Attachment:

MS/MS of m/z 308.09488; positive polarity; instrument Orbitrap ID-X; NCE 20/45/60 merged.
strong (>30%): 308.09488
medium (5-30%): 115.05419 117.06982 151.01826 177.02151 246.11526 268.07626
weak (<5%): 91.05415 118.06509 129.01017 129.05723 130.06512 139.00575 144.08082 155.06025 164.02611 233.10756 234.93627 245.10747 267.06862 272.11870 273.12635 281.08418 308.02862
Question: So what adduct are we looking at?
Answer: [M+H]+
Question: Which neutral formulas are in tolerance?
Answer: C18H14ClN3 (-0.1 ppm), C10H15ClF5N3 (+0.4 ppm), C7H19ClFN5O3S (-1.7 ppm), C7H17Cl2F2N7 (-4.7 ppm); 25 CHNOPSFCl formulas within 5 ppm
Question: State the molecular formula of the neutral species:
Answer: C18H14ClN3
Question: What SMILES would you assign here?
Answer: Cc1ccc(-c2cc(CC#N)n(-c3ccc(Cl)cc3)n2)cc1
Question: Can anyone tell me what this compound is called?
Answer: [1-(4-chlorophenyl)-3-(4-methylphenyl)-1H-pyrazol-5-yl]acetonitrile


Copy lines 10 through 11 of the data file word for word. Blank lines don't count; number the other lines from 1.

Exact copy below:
Answer: C18H14ClN3
Question: What SMILES would you assign here?